We are entering a holy time, this season of Advent. And in opposition to the way that Christmas started the day after Halloween for the retail season, we have a tradition that is more about anticipation, quiet, and introspection. For us, this is not a season of insistent, loud commercialism.
The season of Advent, and the color of purple which is often used, is related to this period of time being a mini-Lent of a sort. As Lent is a period of fasting and reflection prior to the feast of Easter, this shorter period also represents a time to reflect, ponder, and consider prior to the feast of Christmas. Yet even with this similarity, Advent is different.
Lent gives us the emerging green plants and flowers. From the cold beginning of Lent to its end, we are reminded of the coming of resurrection in the warming of the world and the new life that springs from the soil.
Then there is Advent. During this time, we experience a gathering cold, the plodding loss of light. We pull out our sweaters, maybe noticing a hole or two as we pull them out for another year. We turn on our lights earlier and earlier as the evening comes closer and closer. We huddle together in the growing darkness to reassure ourselves that the light is coming. We huddle together to keep warm.
It is this huddling together, the way this season asks us to gather in homes, around warmth and light that reminds me of a formative poem/prayer in my life. In his book Prayers, Michel Quoist, writes about how everyday objects can remind us of the sacred. As he contemplates a "Wire Fence," he pens this prayer:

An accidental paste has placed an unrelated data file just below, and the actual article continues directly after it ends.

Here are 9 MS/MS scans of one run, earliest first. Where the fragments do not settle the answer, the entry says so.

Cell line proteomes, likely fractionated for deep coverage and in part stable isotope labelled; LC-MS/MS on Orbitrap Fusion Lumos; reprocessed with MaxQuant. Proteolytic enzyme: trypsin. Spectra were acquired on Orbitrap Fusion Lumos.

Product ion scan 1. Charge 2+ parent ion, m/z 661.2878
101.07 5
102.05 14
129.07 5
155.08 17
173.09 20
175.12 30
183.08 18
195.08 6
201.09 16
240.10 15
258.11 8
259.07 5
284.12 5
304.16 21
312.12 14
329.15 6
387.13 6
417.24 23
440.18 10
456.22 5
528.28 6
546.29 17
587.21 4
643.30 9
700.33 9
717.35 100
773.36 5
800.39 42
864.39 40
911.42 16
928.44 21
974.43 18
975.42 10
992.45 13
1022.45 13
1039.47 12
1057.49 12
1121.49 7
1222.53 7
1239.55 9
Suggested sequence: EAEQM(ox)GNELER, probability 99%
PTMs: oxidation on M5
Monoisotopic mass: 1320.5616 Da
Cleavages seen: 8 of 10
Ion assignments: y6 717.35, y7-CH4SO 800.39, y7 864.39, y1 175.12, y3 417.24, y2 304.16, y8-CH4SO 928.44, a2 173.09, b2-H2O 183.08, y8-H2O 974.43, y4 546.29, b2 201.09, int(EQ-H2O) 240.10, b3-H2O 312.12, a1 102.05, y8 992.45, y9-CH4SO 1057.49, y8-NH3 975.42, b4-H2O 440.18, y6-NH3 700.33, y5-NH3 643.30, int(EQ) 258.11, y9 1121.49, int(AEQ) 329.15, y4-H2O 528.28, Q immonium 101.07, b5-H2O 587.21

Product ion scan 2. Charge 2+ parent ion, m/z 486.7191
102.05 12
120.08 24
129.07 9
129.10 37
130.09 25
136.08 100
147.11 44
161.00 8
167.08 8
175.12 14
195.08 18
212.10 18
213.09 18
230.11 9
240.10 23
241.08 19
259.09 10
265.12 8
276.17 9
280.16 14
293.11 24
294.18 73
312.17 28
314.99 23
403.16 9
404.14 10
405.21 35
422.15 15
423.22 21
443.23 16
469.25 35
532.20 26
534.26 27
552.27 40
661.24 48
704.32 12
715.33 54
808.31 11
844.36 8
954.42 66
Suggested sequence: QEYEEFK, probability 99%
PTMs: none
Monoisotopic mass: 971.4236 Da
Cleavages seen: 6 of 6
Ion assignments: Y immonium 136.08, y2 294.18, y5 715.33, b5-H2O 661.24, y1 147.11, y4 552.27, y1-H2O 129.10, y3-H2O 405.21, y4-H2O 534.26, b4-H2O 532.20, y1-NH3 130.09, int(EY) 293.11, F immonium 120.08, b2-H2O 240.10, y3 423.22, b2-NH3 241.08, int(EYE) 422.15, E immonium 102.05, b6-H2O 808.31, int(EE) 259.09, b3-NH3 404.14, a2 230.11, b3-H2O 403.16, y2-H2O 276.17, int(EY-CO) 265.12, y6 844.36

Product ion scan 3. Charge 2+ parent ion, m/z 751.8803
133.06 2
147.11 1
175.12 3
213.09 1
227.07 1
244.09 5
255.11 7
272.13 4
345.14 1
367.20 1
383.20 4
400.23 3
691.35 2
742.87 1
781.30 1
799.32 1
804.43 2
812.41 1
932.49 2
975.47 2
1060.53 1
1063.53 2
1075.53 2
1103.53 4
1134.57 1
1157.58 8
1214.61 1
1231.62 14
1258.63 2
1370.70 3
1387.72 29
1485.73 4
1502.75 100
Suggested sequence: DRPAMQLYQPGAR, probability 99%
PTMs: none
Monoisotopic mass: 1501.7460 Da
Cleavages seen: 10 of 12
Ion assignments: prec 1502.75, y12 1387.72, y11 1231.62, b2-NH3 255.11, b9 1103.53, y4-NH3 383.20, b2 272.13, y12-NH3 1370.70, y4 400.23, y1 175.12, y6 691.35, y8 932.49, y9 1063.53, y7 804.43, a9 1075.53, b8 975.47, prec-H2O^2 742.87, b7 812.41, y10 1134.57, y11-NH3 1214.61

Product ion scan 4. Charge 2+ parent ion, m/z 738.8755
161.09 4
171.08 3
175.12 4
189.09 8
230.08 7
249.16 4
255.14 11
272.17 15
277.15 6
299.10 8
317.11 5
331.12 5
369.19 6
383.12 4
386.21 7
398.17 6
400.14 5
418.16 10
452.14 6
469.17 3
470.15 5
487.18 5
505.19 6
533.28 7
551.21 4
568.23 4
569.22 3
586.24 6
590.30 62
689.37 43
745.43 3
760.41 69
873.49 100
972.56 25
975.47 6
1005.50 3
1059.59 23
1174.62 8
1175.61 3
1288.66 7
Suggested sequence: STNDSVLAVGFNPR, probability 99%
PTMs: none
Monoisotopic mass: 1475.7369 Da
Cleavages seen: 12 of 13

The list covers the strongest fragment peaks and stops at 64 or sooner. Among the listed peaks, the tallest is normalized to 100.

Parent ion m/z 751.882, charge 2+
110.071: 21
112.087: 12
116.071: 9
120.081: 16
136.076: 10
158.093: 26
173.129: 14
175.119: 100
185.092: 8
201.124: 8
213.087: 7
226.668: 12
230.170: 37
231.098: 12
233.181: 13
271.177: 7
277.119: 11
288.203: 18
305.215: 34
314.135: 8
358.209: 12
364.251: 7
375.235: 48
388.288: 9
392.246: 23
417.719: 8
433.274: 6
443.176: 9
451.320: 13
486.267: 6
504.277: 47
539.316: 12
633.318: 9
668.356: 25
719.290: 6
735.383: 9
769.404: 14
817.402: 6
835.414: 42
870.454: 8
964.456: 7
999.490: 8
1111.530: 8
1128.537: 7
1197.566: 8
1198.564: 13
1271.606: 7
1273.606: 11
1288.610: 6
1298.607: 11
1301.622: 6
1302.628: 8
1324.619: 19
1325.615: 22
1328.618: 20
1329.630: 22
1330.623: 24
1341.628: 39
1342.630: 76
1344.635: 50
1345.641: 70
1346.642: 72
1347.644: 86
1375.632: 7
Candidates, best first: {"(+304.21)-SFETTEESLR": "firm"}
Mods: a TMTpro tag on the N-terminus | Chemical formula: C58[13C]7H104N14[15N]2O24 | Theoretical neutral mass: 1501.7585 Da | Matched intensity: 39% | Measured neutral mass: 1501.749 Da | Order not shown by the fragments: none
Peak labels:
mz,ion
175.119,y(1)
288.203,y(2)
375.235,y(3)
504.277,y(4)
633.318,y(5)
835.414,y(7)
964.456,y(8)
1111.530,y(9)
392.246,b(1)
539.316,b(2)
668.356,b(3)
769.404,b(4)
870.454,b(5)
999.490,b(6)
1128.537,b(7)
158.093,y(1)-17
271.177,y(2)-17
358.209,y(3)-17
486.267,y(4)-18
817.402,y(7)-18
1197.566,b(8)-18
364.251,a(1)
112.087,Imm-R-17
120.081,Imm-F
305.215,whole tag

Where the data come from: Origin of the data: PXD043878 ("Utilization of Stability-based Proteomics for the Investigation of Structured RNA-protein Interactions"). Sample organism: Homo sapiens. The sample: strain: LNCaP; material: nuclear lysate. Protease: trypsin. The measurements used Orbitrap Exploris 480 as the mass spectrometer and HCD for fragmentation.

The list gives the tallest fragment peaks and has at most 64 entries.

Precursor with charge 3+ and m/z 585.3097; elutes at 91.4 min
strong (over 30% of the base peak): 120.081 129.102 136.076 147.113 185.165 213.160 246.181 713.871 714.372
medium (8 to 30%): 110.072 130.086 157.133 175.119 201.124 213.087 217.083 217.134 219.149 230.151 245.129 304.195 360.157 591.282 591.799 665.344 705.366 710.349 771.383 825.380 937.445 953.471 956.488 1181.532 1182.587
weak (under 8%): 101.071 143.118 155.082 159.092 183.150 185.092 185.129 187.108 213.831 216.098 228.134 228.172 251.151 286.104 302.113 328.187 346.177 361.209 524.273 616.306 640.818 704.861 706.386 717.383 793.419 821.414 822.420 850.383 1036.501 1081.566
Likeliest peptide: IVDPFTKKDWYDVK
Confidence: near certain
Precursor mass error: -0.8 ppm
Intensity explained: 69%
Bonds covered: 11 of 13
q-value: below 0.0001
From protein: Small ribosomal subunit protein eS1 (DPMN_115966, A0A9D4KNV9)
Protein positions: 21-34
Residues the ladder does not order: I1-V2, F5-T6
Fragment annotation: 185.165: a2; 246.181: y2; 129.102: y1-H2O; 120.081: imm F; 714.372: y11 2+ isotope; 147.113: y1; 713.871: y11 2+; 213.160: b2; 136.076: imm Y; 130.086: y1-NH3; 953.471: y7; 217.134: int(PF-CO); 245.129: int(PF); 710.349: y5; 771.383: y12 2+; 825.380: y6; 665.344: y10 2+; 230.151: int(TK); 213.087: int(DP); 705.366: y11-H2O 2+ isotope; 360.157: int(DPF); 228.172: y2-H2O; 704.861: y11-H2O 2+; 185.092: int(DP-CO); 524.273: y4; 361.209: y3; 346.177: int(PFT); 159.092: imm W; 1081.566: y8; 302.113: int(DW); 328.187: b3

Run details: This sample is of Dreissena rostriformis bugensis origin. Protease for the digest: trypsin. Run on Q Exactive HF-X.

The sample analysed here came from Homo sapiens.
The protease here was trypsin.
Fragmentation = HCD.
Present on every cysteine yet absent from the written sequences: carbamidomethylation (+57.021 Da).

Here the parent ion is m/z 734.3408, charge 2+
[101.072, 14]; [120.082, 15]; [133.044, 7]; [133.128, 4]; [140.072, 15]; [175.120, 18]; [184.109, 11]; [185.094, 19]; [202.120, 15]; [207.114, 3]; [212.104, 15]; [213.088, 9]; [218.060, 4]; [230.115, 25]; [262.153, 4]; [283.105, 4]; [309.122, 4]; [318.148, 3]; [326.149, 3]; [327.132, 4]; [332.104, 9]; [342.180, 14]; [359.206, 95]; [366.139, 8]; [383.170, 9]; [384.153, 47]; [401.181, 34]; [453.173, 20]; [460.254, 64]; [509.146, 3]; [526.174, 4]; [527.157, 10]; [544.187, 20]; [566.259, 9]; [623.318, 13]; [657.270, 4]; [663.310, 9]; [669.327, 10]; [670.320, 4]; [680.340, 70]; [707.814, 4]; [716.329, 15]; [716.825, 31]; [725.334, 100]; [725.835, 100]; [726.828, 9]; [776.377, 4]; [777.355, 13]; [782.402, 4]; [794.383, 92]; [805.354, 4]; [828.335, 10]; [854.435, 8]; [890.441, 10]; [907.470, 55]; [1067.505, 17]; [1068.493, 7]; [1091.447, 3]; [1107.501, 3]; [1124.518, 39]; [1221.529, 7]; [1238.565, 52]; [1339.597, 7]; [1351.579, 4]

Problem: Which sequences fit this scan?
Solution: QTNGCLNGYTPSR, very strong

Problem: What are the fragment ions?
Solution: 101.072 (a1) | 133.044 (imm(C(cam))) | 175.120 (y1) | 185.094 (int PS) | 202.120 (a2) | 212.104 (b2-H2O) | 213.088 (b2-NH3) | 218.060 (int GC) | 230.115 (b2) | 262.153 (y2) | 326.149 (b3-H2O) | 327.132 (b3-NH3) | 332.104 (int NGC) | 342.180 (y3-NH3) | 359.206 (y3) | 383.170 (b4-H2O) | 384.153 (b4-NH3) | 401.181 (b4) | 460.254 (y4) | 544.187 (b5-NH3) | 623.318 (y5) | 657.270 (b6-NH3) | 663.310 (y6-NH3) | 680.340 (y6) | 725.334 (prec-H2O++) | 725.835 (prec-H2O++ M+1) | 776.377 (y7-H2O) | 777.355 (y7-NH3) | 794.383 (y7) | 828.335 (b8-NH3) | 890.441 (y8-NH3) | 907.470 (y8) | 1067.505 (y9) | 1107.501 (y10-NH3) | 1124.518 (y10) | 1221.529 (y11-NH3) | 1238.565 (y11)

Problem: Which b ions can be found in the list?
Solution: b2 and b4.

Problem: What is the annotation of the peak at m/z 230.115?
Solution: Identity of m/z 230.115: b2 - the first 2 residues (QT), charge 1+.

The wires are holding hands around the holes;
To avoid breaking the ring, they hold tight the neighboring wrist,
And it's thus that with holes they make a fence.
Lord, there are lots of holes in my life.
There are some in the lives of my neighbors.
But if you wish, we shall hold hands,
We shall hold very tight,
And together we shall make a fine roll of fence to adorn Paradise.
I suppose in my work in mental health I am often made aware of the “holes” that are in our individual lives and in the life of our faith community. I know that I am aware of the “holes” in my life as well. These holes can be hurts that we have suffered or inflicted; they can be about the felt loss of someone who is not here anymore. These holes can be about something that we wish could be, but is not. My prayer for us all, as we move through this Advent, is that we do hold tight to each other, allowing those places of brokenness in our lives to become holy. And then we can make “a fine roll of fence to adorn Paradise.”